If you’re studying English, I’m sure you’ll have come up against reported speech. It can be quite confusing for new students. Well, in an effort to help you to understand it, one of our teachers has kindly put together a blog explaining the general rules of direct and indirect (reported) speech.
When we want to say what someone else has said we can use direct speech, with “quotation marks”:
“I work in a supermarket”
Or we can use reported speech:
He said he worked in a supermarket
In reported speech we often make changes to show distance from the original conversation. It is usually verb tenses, pronouns and time references that change.
Compare these two sentences:
He said “my friend is going on holiday tomorrow” (direct speech)
He said his friend was going on holiday the next day (reported speech)
In reported speech verbs usually move back a tense from the original:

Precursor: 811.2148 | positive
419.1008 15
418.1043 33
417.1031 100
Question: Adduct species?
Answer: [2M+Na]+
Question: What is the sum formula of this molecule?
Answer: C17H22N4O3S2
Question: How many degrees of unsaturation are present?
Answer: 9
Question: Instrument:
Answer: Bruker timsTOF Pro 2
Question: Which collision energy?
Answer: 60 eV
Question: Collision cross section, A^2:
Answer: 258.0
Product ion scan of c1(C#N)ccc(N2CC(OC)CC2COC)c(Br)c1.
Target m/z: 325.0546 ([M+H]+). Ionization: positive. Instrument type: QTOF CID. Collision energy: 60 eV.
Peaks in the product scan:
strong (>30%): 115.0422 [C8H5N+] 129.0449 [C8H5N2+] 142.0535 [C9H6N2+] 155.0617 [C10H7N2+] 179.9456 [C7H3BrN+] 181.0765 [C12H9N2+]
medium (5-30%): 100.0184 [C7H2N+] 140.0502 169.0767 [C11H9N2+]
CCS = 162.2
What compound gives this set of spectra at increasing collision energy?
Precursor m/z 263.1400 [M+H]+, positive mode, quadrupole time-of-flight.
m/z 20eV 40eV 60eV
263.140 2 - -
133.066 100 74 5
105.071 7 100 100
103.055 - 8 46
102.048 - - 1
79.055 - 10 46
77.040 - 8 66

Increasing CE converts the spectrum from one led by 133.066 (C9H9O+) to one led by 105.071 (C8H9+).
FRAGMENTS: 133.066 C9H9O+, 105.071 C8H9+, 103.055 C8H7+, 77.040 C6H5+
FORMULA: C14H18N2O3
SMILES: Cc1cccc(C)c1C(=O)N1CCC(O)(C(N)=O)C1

Direct Speech Reported Speech
Present Simple Past Simple
“I live in London” He said he lived in London
Present Continuous Past Continuous
“I am living in London” He said he was living in London
Present Perfect Past Perfect
“I have lived in London” He said he had lived in London
“I can sing” He said he could sing
“I will buy some milk” He said he would buy some milk
If somebody says something that is still true now it is not necessary to move the verb tense back:
“I am a doctor”
She says she is a doctor
If you’re studying English and want to find out more about reported speech and practise using it on our learn English website
If you’re thinking about studying English in the future, check out our adult English courses in the UK.